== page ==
or Is Jamie still wearing those Presidential cufflinks now?
from Yves Smith
There is so much grist in the just-released Senate Permanent Subcommittee report on the JP Morgan London Whale trades that the initial reports are merely high level summaries, which is understandable. Even with the admirable job done by the committee in documenting its findings and recommendations, it will take some
doing to pull out the critical observations and convey them to the public. Plus the hearings tomorrow should provide good theater and further hooks for commentary.
But some critical findings emerge, quickly. We here at NC were particularly harsh critics of JP Morgan’s conduct, and disappointed in the media’s failure to understand that the information JP Morgan presented as it bobbed and weaved showed glaring deficiencies in risk controls. Yet the failings described in the report are even worse than we imagined. For instance, Michael Crimmins, in a post, Why Hasn’t Jamie Dimon Been Fired by His Board Yet? wrote last July:
The first stunner, that JP Morgan was restating the first quarter financials, should have caused a deafening ringing of alarm bells. For a company of JP Morgan’s stature to be compelled to restate prior period financials is a very clear signal of bigger problems with their overall financial reporting. In isolation we would normally expect to see a massive selloff with an event of that seriousness. Analysts and reporters may have missed the significance since it was dropped into a footnote and overshadowed by the other disclosures. …
But the real cause for alarm is the reason for the restatement. JPM was forced to disclose that it relied on its traders to provide honest and accurate valuations for its financial statement disclosures. That’s like putting the foxes in charge of not just the henhouse, but the entire farm. Much to its chagrin that was a costly choice. Note that was not a mistake, but a conscious choice….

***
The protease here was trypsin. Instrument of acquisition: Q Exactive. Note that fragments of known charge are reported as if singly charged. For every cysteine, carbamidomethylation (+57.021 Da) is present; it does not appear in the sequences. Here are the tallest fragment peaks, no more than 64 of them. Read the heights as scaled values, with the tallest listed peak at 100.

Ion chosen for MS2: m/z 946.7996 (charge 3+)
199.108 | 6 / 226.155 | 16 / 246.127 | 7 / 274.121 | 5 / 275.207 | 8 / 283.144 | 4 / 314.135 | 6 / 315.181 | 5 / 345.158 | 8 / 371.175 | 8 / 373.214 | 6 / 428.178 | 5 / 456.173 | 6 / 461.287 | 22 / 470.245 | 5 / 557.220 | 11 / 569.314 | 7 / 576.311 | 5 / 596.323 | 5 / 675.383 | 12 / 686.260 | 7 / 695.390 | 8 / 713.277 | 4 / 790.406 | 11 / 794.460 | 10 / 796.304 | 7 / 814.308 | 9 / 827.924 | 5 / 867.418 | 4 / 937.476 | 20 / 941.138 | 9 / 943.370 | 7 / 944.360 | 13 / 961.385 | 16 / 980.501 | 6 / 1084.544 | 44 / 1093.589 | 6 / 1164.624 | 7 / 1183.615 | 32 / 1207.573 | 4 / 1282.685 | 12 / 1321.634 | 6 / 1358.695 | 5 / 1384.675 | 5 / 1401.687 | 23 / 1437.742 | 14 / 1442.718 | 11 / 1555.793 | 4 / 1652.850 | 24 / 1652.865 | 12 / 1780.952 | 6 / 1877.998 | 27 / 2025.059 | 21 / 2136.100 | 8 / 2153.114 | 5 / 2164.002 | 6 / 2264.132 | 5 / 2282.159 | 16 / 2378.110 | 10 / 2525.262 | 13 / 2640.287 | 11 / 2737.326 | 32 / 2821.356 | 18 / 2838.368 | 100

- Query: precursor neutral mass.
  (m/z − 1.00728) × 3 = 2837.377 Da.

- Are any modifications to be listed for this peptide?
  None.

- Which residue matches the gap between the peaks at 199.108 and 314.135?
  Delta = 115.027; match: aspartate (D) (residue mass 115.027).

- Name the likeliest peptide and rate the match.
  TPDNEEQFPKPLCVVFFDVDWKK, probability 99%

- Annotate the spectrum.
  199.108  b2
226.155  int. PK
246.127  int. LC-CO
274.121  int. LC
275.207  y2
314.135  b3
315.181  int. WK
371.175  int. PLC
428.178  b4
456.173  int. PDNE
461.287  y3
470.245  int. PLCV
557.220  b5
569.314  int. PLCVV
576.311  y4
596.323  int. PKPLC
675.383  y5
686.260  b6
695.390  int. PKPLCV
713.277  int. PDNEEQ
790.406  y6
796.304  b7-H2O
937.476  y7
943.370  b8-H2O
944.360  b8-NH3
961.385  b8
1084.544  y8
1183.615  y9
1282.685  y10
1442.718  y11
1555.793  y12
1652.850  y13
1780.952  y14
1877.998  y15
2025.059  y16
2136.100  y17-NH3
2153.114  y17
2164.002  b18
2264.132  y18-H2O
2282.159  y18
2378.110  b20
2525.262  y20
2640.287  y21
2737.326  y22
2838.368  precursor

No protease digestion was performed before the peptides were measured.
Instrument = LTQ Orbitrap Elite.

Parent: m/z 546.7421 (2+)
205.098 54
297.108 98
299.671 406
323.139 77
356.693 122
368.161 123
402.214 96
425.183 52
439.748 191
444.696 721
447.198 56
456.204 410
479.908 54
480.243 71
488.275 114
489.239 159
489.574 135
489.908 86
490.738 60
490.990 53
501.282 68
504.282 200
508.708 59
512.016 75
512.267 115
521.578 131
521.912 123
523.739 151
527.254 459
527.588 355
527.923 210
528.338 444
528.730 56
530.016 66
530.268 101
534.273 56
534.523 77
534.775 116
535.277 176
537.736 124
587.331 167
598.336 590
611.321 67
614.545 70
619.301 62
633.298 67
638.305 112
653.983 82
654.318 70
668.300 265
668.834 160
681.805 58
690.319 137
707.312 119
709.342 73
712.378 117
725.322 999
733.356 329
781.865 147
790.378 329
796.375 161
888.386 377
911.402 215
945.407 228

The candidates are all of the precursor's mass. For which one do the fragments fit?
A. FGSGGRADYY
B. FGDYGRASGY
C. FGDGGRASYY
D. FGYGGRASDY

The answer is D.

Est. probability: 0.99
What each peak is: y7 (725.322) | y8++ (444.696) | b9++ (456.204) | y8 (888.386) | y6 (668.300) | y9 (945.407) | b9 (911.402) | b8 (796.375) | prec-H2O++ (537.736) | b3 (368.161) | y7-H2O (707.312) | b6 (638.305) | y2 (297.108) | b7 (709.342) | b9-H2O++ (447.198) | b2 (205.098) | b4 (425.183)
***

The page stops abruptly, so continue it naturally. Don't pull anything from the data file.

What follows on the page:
It appears that JPM is attempting to make the case that rogue traders, with criminal intent, mismarked the books. That may be so and relevant criminal charges against those traders should be pursued. But that strategy does not protect management. If there was mismarking, especially to the extent that occurred here, it is the responsibility of management to know or have procedures in place to alert them to the potential for fraud. Step one in that control process: Don’t let your traders mark their own books. If you do you have no excuse. Your controls are worthless and as CEO, you are responsible for ignoring that fundamental control gap. Full stop.
Which leads to the second underreported stunner.
It is a very big deal when a firm is compelled to disclose a material weakness in internal controls. That’s the worst level of internal control failure a going conern can report. In JP Morgan’s case its more damning since Dimon, as recently as May 10, 2012, certified that all was well with internal controls as of the end of 1Q2012.
That assessment means that it is impossible for the firm’s external auditor to sign off on the financial statements until and unless the control breakdowns are remediated sufficiently for the auditor to provide assurance. The description of the control weaknesses at JP Morgan appear to be design flaws, so it’s likely the weaknesses existed in periods earlier than the first quarter of 2012, when it was ‘discovered’. The fact that the unit with the weaknesses by all accounts was under the direct control of the CEO throws doubt on the validity of his prior certifications about the quality of the internal controls. The external auditors will be under extreme pressure to either support or refute the earlier certifications. Falsifying the certification is the worst Sarbanes Oxley violation there is, so Dimon is going to have to come up with an airtight rebuttal.
Not only does the Senate report hew to the Crimmins’ take, it presents an even worse picture. Just to give a few highlights:
Management hid the existence and role of the unit within the JP Morgan Chief Investment office that entered into the “whale” trades, the Synthetic Credit Portfolio, from its inception, even as its exposures ballooned, from the OCC
The bank made repeated, knowing misrepresentations about the size of the losses, the severity of the control failures, and the degree of management knowledge to regulators and investors
The contempt for regulators and for the need for timely and adequate disclosure is symptomatic of an out of control environment. Between the beginning of the year and end of April 2012, the SPG breached risk limits 330 times, sometimes even violating bank-wide limits. Yet staff and management regarded them as an inconvenience rather than treating them as shrieking alarms that warranted swift action
JP Morgan managers and risk control officers were aware of and complicit in the mismarking of positions (this is a very big deal in a financial institution)